Monthly Archives: August 2013

Don’t pet the sweaty stuff

Tech shirts.  All of the major companies make them now.  Mostly polyester, they were designed originally to increase evaporation to provide a “cool” feeling and decrease the amount of sweat present in the clothing after a workout.  They were popular with military in the Middle East until they were banned due to the injuries they cause when burned. Living in south Texas, I’m infinitely familiar with clothing soaked with sweat.

This article took 3 different kinds of synthetic shirts and 1 ordinary cotton shirt (Fruit of the Loom!) and compared them.  The methods section makes me never want to be friends with these guys, as they made them start at 7 kph, going up 1kph per minute up to 14 kph.  Then inclination was increased by 1 degree per minute until exhaustion. This was to determine peak oxygen uptake.  Then for each individual fabric test they made them perform at 70% of that maximum uptake for 30 minutes, then increased the inclination to exhaustion again.  At least there was a fan blowing on them from the front.  Temperature was controlled at 31.7C and relative humidity was kept at 42%.

During testing, they measured

  • Temperatures (ambient, skin, body, and core)
  • Relative humidity (ambient, chest, and back)
  • Blood lactate (from the ear)
  • Ratings of
    • perceived exertion on a 6-20 scale
    • thermal sensation on a 1-9 scale
    • wettedness sensation on a 1-4 scale
    • shivering and sweating sensation on a 1-7 scale
  • Heart rate
  • Respiratory exchange ratio
  • Ventilation
  • Oxygen uptake
They found that 2 of the 3 synthetic shirts did lower body temperatures, decreased relative humidity, and made the runners “feel cooler” during exercise.  They did not demonstrate any increase in performance ability.  Thus, it is likely that this kind of shirt may make you feel less wet, but is unlikely to make you an Olympic athlete right out of the box.  Certainly they aren’t worth a huge premium over regular shirts.
Exercising in a Hot Environment: Which T-shirt to Wear?

See you later, alligator.

Alligators can be found from Florida to Texas, and north into North Carolina and possibly even Tennessee.  3 species are present, with the American alligator being predominant, followed by the American crocodile in southern Florida, and the caiman is an exotic species present in southern Florida.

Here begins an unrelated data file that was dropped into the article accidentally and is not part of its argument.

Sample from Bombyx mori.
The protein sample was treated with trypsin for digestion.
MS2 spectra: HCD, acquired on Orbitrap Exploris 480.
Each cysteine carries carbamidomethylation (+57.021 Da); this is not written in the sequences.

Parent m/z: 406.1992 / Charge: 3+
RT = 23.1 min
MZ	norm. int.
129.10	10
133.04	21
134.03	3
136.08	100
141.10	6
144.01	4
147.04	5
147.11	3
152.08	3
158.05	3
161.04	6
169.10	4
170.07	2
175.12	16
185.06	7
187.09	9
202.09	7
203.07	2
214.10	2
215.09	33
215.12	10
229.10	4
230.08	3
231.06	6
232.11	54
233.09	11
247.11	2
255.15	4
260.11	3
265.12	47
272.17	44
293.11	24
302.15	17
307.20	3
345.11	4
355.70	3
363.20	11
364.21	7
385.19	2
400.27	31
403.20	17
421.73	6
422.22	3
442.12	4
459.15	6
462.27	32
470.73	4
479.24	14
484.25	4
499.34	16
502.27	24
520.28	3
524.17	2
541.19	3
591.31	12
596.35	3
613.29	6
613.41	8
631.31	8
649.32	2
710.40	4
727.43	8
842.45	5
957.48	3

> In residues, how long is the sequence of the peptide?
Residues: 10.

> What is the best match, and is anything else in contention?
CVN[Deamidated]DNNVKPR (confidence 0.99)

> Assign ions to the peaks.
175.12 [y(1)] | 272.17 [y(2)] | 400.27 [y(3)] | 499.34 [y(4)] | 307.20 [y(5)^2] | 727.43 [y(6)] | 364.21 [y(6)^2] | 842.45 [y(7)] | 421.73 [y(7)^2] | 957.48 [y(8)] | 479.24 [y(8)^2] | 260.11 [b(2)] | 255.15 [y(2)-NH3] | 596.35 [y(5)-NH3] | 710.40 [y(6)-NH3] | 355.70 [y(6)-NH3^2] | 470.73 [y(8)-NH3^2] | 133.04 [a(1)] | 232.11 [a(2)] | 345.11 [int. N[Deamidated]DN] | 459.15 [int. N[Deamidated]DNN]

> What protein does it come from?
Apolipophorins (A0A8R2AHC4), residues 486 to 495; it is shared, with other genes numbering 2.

There have been 24 documented deaths from crocodilians in the United States.  This is in addition to the 567 reported adverse encounters in the same time frame (1928-2009).  The encounters are predominantly caused by human encroachment into alligator territory. All reported attacks are limited to the American alligator. 

This article gives some pointers on alligator attacks.  These include:

  • Don’t go to Florida.  91.6% of fatalities and 90.8% of documented attacks occur there.
  • Males represent 85.4% of attacks.
  • Most bites (81%) are single bites.
  • 80.8% of bites are on the hand or arm.
  • 26.5% of bites occur while handling alligators (shocking, I tell you). Wading and swimming combined make up 30%.
  • Noon to 6pm is the highest incidence of bites.
  • May to August are the worst months for alligator bites.
  • 54.8% of the bites were felt to be unprovoked, and 33% were felt to be provoked.
  • 29.2% of the cases were consistent with the alligators treating humans as prey.
  • Most fatal attacks involve alligators greater than 8ft in length, so avoid the big ones.
  • 38 bacteria and 20 fungal species have been cultured from alligator mouths, and overwhelming sepsis has been a cause of death after an attack.
  • Alcohol wasn’t reported commonly.
Sadly, no advice is given on how to survive an attack once it starts, and treatment descriptions are lacking. But the article does help reinforce common sense when it comes to animals that hunt humans. One last thing, don’t run away in a zig zag pattern. That’s a myth. Just run straight away as fast as you can.

Adverse Encounters With Alligators in the United States: An Update
http://www.ncbi.nlm.nih.gov/pubmed/20591380